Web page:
Like credit cards, Digital Certificates have expiration (ValidTo) dates. They also have start (ValidFrom) dates, which most credit cards don’t have. Normally the start date is the issue date, but it doesn’t have to be. You could start the validity period a week or a month after the issue date. The end date is normally 1 year (or however long you paid for) after the start date. The certificate is only valid between the start and end dates. It is up to the software that uses the certs to not use it outside of the validity period. There are times you have to use an expired cert (or the corresponding private key). For example, to open old encrypted messages in your Email message store. One solution is when you renew your certificate to go through the message store and decrypt any encrypted messages with your old private key, then encrypt them again with your new public key. Once that is done you can toss your old cert and private key (or at least archive them).
Certs can be issued for any validity period. It is common to issue them for 1 year, 2 years or even 3 years. The longer the cert life, the less frequently you have to renew them, but the more likely it is that the information in the cert will no longer be current or accurate. Recently, some vendors (like Apple) have said they they will not accept certs longer than 13 months after their start date.
You can ask a CA to renew your cert any time (usually for free). The end date will normally not change unless you paid for a cert lifetime longer than the original validity period. You don’t get additional certificate lifetime unless you paid for it. In some cases, you can even change the SubjectDN information when you renew (say if you changed your name or email address). Of course the new information must be validated the same as for the initial issue.
Many people believe that CAs put expiration dates on certs just so they can charge you again for a new cert once a year. The real reason is to force the issuing CA to review the identifying information in the cert’s SubjectDN, and update anything that is no longer valid or current. There is nothing that says the CA has to charge a full certificate price when they renew a cert, or charge anything at all. Some CAs still sell 2 and 3 year certs, and will renew them for free until you have used up the lifetime you paid for.
Another reason for an expiration date is to keep the revocation list from growing without bound. Once a cert reaches its expiration date (actually a bit after that), it can be purged from the appropriate CRL (or OCSP database). Without expiration, CRLs could grow without bound.
Once a cert has expired, it must be renewed. This is very similar to doing the initial certificate request. You can create a new CSR and new private key with the same info as the existing cert and submit it to the CA for signing as usual. If you happened to save the old CSR and private key, you can just re-submit it (which would be renewal with rollover).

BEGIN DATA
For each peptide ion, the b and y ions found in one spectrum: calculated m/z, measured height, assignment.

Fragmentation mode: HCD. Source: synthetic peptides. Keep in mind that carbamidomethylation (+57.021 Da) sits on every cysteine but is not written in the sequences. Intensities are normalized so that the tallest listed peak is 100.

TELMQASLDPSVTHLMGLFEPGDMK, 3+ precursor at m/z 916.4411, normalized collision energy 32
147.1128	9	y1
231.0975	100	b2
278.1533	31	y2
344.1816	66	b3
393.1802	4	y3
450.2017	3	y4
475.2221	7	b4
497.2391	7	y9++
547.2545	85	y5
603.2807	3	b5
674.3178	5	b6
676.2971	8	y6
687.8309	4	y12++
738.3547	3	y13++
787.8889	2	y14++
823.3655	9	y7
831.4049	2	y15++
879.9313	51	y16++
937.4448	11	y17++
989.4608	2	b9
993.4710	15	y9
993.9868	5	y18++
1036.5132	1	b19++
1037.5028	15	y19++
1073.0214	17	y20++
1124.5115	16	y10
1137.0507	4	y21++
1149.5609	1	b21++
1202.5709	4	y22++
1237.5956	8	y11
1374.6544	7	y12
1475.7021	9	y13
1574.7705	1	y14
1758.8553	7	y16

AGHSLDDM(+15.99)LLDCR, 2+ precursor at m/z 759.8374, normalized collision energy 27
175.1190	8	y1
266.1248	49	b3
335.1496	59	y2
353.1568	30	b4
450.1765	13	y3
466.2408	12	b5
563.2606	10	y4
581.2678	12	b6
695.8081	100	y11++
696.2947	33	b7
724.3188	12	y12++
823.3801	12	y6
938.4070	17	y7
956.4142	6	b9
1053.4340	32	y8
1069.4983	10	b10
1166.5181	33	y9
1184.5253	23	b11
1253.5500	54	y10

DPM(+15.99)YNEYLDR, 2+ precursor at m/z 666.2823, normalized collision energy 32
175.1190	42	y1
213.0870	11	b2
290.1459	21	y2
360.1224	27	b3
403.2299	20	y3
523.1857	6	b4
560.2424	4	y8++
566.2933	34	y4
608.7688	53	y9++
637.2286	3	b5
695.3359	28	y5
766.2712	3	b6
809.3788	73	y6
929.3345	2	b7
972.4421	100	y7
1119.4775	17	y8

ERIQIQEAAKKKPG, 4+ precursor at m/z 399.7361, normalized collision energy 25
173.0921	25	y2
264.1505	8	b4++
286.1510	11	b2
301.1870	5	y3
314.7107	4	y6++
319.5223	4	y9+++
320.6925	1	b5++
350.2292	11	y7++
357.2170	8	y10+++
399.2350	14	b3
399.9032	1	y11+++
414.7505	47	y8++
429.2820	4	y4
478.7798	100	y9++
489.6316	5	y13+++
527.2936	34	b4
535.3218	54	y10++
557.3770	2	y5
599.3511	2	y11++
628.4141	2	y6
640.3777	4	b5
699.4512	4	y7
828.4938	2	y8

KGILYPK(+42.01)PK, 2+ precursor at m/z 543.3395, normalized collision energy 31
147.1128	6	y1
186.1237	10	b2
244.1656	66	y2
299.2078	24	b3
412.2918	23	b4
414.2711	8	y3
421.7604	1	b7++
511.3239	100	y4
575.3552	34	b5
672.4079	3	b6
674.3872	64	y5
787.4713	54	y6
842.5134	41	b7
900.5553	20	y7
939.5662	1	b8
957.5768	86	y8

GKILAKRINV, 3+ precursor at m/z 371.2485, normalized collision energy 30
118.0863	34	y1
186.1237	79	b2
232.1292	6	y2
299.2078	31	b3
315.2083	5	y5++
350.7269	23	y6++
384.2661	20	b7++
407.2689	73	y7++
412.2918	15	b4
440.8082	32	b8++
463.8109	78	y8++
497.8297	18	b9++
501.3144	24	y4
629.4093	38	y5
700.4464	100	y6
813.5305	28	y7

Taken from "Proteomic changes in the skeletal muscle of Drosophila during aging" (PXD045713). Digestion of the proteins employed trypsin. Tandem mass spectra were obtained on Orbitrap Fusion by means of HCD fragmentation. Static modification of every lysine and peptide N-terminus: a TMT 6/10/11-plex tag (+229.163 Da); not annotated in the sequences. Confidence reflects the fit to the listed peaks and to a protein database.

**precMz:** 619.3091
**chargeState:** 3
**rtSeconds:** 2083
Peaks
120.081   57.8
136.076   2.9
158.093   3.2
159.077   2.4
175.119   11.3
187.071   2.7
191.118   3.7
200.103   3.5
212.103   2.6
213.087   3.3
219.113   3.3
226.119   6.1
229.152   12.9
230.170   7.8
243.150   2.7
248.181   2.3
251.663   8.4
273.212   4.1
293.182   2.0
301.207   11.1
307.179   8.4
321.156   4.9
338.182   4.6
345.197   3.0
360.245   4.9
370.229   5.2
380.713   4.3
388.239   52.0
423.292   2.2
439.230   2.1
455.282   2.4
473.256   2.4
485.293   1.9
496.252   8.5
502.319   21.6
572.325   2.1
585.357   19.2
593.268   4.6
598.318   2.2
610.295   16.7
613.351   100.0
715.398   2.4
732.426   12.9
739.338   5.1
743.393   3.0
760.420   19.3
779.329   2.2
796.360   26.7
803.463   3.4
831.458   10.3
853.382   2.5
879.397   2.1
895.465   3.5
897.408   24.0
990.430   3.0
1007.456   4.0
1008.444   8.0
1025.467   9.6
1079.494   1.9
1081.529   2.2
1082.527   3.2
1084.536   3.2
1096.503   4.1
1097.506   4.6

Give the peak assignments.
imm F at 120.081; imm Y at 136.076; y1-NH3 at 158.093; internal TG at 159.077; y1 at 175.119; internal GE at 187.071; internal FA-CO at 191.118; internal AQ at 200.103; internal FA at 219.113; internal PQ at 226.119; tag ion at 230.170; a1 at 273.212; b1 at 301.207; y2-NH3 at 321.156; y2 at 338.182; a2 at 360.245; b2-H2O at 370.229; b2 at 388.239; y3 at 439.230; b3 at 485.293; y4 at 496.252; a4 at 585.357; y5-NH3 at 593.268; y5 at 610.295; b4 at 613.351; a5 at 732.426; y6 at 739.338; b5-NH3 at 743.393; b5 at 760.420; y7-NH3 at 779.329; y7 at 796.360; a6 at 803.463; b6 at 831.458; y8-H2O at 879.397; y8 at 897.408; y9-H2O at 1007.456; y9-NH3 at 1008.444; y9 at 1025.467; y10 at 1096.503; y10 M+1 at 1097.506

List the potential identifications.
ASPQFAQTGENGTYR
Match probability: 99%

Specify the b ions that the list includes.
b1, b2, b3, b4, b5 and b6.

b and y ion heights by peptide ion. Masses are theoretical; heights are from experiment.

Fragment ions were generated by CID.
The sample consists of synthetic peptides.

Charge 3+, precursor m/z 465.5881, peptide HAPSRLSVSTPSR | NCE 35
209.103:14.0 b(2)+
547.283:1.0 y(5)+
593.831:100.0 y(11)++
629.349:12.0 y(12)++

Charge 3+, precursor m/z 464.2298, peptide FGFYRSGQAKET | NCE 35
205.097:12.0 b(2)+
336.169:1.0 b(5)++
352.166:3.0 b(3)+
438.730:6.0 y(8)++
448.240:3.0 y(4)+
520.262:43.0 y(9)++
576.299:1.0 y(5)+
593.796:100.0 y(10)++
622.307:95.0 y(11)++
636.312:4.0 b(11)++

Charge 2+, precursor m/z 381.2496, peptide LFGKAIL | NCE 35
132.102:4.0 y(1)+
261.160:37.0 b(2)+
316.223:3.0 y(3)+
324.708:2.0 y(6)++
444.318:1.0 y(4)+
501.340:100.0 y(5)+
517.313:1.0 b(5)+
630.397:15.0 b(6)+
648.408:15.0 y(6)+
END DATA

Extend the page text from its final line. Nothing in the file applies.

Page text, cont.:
There are two ways you can renew a cert:
Renewal with Rollover – you keep the old public and private keys but create a new certificate with a later expiration date. I call this “old wine in new bottles”. In this case, you can still open all your old encrypted emails. You still need to update your cert in shared address books, since the old cert will now be rejected as “expired”. The downside is that the longer you use a given keypair the more likely it is to have been compromised. At some point you really should do renewal with replacement.
Renewal with Replacement – you create a whole new keypair and use that to create the renewal CSR. I call this “new wine in new bottles”. In this case, you will need the old private key to open old emails (unless you bulk re-encrypt all old messages with the new public key). You also need to publish your new cert in any directories the old one was published in (and hopefully notify people using your cert to refresh their copy from the shared address book). The longer you use a given keypair, the more likely it is to be compromised. So, with renewal with replacement limits the time you use a given keypair.
SixWallet can actually construct a valid CSR from any existing cert (even ones from other issuers), and then the new CSR can be submitted for signing as usual. You can even make changes to the SubjectDN information before submitting it if needed. It can do it with keypair replacement or rollover. The CA will happily sign the certs either way. They don’t keep track of your old key material to compare your public key with.